Christmas is fast approaching but there is still one more New Comic Book Day to come. And what a day it will be, there are hundreds of new titles and stacks worth reading. There’s Backways #1 and Unholy Grail #5 from Aftershock Comics, MMPR #22, Jim Henson’s Storyteller Fairies #1 from Boom Studios, A brand new 30 Days of Night from IDW along with the usual host of Transformers and Star Trek titles. And then of course there’s Dark Fang #2, Evolution #2, Redlands #5, Copperhead #17 and Spread #24 all from Image.
Also the usual stack from Marvel and DC I’m sure.
However, here are my three picks for this week; all from Boom Studios which just goes to show how much I am enjoying their output at the moment.
(30 Days of Night would probably be on this list but I’ve not seen it…..yet)
First up is Fence #2.
Written by C.S. Pacat and illustrated by Johanna the Mad, the second issue of the sporting comic steps up the rivalry between the two central characters. Not only do they have to share a room at their new school but they have to prove to the coaches that they are the one who should be on the Fencing team.
This issue is very comical with several characters who are entertaining and adorable from the moment they are introduced. Pacat plays the new characters off against the two returnees from issue one creating a wonderful serious/comic dynamic that helps her set the scene for coming issues. The rivalry between the two leads is sit com ridiculous but this matches Johanna the Mad’s fluid Manga-esq art style.
One of the outstanding elements of this comic is Joana Lafuente’s colours. Seemingly very simple, the use of black and white emphasis for Nicholas and Seiji highlights the conflict between the two while at the same time evokes the idea of ying and yang. Are these two destined to become friends and, possibly even allies?
Second up Kong on the Planet of the Apes #2
Ryan Ferrier has captured the characteristics of the Movie Ape cast beautifully and wound them believably into the King Kong story. Although on the surface the narrative seems like nothing more than a gimmick; retell King Kong but with Apes, Ferrier has made the entire thing plausible, in fact it is a logical step from the story.
Carlos Magno and Alex Guimaraes, art and colours, demonstrate an attention to detail and an affection for the franchise. Despite the large bluster of the story, it is the small details that stand out; a quick look of love between Cornelius and Zira, the anger of Ursus when he is immobilised, Doctor Zaius’ dismissiveness.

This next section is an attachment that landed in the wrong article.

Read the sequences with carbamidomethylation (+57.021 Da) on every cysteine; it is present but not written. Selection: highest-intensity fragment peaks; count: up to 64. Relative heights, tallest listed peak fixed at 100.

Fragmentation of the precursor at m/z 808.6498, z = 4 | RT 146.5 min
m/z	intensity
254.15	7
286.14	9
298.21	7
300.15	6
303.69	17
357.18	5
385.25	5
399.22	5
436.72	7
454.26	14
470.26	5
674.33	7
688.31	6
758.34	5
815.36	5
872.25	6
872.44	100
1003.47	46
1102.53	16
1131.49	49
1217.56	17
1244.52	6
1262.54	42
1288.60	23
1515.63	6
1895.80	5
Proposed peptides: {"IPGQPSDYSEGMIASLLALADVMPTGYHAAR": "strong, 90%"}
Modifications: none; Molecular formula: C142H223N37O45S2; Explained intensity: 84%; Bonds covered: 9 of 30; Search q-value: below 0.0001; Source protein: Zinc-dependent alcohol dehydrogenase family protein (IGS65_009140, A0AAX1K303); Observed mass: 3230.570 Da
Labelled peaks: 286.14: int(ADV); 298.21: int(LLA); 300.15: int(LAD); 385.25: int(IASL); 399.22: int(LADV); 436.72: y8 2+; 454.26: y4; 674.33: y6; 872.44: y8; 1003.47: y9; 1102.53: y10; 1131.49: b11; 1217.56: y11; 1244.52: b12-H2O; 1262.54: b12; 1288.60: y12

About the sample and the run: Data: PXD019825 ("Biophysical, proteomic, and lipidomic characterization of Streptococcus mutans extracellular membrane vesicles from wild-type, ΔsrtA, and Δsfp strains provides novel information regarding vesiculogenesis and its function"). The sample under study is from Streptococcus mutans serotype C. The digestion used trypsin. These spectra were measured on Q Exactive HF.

The story takes our cast of characters deep into the forests of Skull Island and they face a range of monsters and more. Kong on TPOTAs is a joy to read and feels like the Sunday afternoon matinee that the original movies became. I can’t get enough of this comic.
And finally the grotesque and disturbing Lazaretto #4.
Clay McLeod and Jay Levang’s disintegration of a college dorm and the students trapped within has become the back bone of one of my favourite comics of the year. There is nothing that these two guys won’t do to make you, the reader, feel uncomfortable.
By the third issue of the story, the disease riddled students have turned on each other and torn their habitat to shreds. Only Chris and Tamara seem to be keeping themselves together, and only barely. McLeod continues to up the ante as far as the violence and horror goes but he is also continuing to building the characters of Chris and Tamara; their inner qualities are brought out by their desperation and their inner most fears are laid bare for the reader to see.
This creates some very touching emotional story telling which almost makes you forget the horrors surrounding the cast. But not for long because this issue sees a new phase to the disease and I would recommend reading this on an empty stomach. Levang’s art work will make you shudder and potentially retch.
The longer this comic goes on the more disturbing it becomes. In some respect it is probable a good thing there is only one issue left, however, I will miss it when it I gone.
Lazaretto is my top pick for the week, if you’re not reading it you are missing out on exceptional storytelling and emotive art.